the actives in the fraternity to put them
in the position to steal a tree."

cized arbitrary arrests and other vio-
lations in Vietnam despite free-mar-
ket policies that generally have im-
proved the lives of its citizens.
Although the report noted no
known executions of political offend-
ers in 1993, it said "authorities con-
tinued to limit severely freedom of
speech, press and assembly as well as
worker rights and the right of citizens
to change their government."
Human Rights Watch, in its 1994
summary, cited a "mixed" perfor-
mance in Vietnam. The government
released some dissidents or reduced
their prison sentences while jailing
others for the peaceful expression of
their views and often made no dis-
tinction between opponents and
peaceful critics.
Continued from page 1
attendance and contact with both a
faculty mentor and a counselor.
The Information and Technology
Division of the University made the
allegation of theft against Morris and
Denhard chose to have his case
heard by a student hearing panel. The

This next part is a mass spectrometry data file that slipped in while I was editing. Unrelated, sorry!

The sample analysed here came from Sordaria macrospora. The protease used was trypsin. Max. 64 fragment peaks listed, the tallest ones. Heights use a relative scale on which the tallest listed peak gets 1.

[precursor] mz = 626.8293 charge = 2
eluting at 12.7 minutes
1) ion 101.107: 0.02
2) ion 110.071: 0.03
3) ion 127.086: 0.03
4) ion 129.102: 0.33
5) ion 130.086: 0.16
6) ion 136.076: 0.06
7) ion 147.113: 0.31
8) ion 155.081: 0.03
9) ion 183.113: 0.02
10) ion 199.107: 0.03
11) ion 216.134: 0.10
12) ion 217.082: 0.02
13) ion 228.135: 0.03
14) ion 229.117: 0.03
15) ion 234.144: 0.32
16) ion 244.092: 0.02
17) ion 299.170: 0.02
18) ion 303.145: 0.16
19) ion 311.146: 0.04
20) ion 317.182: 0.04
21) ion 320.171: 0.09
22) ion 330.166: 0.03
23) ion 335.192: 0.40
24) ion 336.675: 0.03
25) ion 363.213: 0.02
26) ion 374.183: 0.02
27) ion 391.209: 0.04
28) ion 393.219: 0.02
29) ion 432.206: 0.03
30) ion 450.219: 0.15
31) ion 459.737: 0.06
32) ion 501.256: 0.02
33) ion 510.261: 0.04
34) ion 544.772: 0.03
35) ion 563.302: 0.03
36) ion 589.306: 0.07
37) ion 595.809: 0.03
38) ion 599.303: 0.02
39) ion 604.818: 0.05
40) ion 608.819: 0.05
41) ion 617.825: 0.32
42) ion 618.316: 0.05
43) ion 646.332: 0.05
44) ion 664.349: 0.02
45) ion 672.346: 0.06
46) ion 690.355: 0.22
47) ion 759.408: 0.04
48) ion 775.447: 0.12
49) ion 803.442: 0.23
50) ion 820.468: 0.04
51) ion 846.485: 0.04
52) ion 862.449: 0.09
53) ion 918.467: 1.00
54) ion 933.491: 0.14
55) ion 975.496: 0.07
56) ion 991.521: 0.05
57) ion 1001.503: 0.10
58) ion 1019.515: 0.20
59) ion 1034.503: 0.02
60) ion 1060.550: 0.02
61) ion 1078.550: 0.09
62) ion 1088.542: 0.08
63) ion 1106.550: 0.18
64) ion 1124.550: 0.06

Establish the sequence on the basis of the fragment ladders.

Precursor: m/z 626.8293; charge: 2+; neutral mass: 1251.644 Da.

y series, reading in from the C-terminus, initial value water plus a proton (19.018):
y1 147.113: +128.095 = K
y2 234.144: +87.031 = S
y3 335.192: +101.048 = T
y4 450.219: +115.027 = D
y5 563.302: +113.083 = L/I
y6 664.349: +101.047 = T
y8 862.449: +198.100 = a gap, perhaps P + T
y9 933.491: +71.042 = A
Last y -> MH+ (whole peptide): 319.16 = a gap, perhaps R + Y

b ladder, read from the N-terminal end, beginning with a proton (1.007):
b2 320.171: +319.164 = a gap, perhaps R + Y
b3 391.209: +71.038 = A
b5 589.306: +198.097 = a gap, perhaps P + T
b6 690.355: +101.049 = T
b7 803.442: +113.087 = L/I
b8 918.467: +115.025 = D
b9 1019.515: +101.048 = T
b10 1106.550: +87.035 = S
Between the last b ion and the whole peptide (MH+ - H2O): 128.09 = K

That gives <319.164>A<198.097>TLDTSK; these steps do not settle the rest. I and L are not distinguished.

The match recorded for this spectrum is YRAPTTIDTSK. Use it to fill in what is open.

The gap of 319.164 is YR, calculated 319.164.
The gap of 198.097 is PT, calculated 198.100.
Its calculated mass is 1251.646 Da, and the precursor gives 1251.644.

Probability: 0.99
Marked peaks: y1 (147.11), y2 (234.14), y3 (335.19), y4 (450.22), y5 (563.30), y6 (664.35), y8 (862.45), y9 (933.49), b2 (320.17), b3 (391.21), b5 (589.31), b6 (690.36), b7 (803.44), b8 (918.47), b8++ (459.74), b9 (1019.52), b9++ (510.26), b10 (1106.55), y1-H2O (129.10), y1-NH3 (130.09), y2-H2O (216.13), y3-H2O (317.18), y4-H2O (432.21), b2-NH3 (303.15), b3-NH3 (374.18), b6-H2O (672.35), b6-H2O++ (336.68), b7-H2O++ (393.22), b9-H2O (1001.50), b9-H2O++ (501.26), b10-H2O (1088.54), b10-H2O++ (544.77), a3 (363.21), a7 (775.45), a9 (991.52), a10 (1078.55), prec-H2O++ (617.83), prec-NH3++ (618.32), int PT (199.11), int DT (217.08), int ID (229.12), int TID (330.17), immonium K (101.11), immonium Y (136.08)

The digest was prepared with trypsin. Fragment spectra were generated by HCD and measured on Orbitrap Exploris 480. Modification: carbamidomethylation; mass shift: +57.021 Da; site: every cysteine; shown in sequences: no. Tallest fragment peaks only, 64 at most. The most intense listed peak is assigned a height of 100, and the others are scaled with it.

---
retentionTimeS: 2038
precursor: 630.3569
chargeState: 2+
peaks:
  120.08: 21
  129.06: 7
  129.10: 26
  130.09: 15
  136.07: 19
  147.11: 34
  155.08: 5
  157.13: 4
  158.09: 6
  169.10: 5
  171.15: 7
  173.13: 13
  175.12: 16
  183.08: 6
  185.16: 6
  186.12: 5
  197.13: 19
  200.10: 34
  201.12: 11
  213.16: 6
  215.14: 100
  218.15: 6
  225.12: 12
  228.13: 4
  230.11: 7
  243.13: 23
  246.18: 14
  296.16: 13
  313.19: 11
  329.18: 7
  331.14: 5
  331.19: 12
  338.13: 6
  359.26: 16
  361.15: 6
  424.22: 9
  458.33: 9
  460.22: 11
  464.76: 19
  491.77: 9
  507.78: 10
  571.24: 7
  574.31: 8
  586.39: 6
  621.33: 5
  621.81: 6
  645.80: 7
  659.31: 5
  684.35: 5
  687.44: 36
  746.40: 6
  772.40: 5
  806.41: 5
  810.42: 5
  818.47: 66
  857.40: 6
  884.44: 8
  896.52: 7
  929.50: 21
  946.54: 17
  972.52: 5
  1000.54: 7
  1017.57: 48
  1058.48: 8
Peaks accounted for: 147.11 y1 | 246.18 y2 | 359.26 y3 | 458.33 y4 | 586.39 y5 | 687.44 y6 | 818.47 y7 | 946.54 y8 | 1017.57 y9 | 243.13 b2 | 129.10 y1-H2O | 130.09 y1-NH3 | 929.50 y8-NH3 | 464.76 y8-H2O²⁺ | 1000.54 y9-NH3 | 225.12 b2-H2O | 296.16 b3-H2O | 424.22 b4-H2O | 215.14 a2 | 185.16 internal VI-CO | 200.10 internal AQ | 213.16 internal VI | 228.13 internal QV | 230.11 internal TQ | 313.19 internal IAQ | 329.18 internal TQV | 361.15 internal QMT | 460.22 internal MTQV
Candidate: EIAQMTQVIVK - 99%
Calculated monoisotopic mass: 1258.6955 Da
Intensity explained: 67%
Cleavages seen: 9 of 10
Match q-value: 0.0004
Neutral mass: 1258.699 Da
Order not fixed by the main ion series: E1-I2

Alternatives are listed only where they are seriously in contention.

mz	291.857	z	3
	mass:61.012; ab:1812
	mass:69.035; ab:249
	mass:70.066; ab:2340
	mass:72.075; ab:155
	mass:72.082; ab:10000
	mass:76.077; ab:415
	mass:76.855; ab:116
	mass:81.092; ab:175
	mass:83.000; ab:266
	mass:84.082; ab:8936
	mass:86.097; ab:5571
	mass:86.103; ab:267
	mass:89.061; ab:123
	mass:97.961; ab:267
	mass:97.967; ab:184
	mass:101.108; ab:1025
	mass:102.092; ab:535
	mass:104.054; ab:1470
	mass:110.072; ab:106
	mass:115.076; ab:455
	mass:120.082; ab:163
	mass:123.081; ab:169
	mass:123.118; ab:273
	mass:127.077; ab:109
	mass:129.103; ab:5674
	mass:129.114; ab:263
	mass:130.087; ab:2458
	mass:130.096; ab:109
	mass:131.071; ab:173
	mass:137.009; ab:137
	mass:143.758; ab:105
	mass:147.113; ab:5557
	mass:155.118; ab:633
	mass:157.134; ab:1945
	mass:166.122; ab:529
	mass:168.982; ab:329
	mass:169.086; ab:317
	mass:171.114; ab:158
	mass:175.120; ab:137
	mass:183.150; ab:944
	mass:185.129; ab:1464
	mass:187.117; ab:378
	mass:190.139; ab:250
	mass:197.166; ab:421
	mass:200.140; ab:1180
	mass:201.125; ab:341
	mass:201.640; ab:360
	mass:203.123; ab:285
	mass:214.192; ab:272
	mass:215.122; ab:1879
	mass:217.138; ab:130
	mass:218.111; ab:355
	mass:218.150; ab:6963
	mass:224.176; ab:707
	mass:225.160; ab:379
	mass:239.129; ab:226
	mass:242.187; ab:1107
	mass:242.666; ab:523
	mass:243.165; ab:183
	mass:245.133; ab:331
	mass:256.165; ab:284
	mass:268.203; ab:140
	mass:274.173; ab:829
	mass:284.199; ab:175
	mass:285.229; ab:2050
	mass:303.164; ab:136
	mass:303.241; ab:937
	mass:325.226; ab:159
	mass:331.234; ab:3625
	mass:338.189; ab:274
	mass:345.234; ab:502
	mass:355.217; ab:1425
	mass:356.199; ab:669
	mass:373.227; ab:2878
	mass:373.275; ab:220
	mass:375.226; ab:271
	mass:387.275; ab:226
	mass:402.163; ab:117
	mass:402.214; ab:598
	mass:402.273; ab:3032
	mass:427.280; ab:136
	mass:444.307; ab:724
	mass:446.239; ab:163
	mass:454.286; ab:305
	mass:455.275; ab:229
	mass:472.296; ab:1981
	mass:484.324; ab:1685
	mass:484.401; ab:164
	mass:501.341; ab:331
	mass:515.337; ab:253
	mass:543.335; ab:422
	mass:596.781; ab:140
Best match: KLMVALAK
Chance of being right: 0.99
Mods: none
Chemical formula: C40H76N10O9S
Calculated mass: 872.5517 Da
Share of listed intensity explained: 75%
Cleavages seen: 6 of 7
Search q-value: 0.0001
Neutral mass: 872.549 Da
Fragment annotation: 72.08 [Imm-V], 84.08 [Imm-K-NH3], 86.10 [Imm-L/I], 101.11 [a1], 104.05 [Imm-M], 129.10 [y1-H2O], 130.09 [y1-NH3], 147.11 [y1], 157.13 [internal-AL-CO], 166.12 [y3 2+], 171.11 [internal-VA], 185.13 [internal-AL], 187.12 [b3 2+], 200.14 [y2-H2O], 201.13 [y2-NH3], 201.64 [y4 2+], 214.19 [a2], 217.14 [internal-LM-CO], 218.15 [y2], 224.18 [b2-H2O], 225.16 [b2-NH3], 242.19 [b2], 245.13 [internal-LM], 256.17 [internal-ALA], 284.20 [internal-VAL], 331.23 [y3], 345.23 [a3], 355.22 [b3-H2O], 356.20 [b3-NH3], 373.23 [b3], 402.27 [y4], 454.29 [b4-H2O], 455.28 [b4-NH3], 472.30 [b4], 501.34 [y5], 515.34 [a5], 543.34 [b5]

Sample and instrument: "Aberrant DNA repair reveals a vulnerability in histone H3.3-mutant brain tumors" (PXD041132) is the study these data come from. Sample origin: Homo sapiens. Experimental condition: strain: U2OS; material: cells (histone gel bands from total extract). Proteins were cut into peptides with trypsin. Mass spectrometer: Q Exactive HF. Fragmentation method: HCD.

panel was chaired by prof. Reg Will-
iams of the School of Nursing.
Denhard disenrolled from the
University on March 3, but because
he was an enrolled student at the time
of the incident, he was subject to the
He did not appeal his sanctions.
The computers were taken from
the server closet in Angell Hall Jan.
28. Two Macintosh SE computers
and two Apple II CX computers were
among the computers stolen.
Judicial Advisor Mary Lou
Antieau explained the different sanc-
"They responded differently in
their hearings," Antieau said.
"He had taken significant steps
that convinced the hearing panel that
he was dealing constructively with
the behavior."
According to reports from the
Department of Public Safety, Morris
said he stole the computing equip-
ment for the challenge rather than
monetary gain or convenience of hav-
ing computing equipment. Antieau
would have had access to these
Antieau said the motivating factor
for both the hearing panel and Nordby
was to protect the safety of the Uni-
versity and the University commu-
Denhard, Morris and Jennifer
Podolan were brought to trial for the
computing theft in May.